Your diet could be harming your child
In September this year, a toddler who was double the average weight for her age was diagnosed with Type 2 diabetes. In an age of increasing childhood diet-related disease, who’s to blame?
The European Association for the Study of Diabetes found that the family had poor nutritional habits. This, coupled with a lack of exercise, led to the development of a type of diabetes that usually occurs after middle age.
Even though the toddler returned to a normal blood glucose level following medical intervention, the role of parents in this case was vital (incidentally, both parents were found to be obese).
Parents and carers are the very first step to healthy eating behaviours learnt in childhood. As role models, the minute a parent engages with a diet or series of diets, or starts to discuss food in dietary terms – even ‘good’ and ‘bad’ – the message has already trickled through.
So what should we do?
- Stop the diet and stop victimising foods. There are no good or bad foods; it’s not ‘naughty’ to have a biscuit with your tea. We all need to embrace balance and understand ‘all the time’ foods and ‘sometimes foods’. It’s logical.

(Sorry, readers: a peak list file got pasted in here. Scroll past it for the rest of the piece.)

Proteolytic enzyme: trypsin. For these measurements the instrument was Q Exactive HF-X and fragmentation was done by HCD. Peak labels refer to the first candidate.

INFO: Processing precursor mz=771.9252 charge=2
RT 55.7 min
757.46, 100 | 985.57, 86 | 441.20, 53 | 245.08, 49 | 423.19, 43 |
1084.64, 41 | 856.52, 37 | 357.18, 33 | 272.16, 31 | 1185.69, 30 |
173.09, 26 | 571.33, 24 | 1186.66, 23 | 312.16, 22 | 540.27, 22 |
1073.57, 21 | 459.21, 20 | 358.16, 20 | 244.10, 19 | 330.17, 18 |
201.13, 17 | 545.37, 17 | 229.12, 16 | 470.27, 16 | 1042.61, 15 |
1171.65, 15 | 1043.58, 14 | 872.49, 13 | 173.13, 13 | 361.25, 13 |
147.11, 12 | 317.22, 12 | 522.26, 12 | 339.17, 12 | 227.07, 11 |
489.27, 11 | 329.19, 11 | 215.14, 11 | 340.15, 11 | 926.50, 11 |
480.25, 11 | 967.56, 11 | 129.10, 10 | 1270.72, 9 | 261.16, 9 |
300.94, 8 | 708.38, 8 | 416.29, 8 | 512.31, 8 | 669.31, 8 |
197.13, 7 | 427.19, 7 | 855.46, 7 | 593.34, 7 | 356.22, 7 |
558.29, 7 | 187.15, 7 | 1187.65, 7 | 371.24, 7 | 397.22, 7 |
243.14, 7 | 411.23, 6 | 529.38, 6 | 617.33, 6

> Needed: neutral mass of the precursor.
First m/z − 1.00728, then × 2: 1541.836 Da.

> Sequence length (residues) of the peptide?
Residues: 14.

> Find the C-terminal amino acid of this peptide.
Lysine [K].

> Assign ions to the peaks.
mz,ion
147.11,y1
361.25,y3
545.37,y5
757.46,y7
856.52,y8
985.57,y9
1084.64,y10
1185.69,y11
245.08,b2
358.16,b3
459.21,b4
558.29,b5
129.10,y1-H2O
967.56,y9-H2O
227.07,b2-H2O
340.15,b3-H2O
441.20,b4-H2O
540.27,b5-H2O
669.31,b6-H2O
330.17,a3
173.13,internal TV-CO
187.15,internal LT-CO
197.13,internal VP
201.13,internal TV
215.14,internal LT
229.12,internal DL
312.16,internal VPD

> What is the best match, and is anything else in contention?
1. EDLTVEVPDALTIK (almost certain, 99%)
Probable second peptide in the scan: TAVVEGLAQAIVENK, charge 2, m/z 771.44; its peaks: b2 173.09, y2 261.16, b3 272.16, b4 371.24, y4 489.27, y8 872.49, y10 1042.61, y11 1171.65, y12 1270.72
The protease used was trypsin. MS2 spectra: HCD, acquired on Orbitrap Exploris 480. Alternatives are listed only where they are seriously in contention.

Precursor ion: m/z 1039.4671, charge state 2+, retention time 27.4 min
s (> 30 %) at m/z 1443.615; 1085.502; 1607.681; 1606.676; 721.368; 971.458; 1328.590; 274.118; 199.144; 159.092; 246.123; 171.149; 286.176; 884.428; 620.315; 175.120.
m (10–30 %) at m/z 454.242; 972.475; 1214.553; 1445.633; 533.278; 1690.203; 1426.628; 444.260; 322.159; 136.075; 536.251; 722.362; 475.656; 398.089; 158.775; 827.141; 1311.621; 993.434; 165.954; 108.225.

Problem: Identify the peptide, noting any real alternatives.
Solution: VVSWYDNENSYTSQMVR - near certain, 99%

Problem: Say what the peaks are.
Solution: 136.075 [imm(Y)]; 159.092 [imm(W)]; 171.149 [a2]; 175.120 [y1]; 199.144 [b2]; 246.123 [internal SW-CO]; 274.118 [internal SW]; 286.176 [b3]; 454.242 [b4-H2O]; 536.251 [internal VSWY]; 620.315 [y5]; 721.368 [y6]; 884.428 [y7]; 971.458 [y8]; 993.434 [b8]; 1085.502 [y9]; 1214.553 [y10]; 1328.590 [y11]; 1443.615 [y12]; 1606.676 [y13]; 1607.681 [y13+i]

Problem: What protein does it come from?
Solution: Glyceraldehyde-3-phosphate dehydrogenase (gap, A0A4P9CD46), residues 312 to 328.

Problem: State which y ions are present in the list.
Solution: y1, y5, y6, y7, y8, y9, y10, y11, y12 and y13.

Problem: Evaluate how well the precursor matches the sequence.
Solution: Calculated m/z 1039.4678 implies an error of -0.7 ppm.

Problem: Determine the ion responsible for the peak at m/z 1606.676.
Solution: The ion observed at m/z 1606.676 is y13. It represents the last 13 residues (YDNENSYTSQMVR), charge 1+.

- Remember – you are the role model, so be gentle and kind to your body.
- Tune into what your natural eating pattern is. Ask yourself what you feel your body needs and tune into when you’re hungry and full.
- Remember you can be healthy at every size through a varied nutritional intake, by moving your body and keeping a check on your stress levels.
- Health (both mental and physical) is like an elastic band; too much stretching to the extremes will eventually result in a snap.
- Get serious and prioritise. Invest a little time in your own and your family’s nutritional health. Plan ahead.
- If you do want to make changes, choose one small step that you would like to gently modify or put in place. Small steps building up over time are the key to long-term positive habits.
- Remember that role modelling healthy eating is also about how you eat. It’s easy to eat in front of the TV but, because of it’s distracting, it’s difficult to fully engage with the food you eat, taste the flavours and realise when you’re full. Mindful eating, eating together as a family and prioritising meal time is a great way to develop healthy eating behaviours that last a lifetime.
- Stop waiting for the magic weight loss pill. Lifestyle changes take time, they need flexibility and are often a matter of trial and error.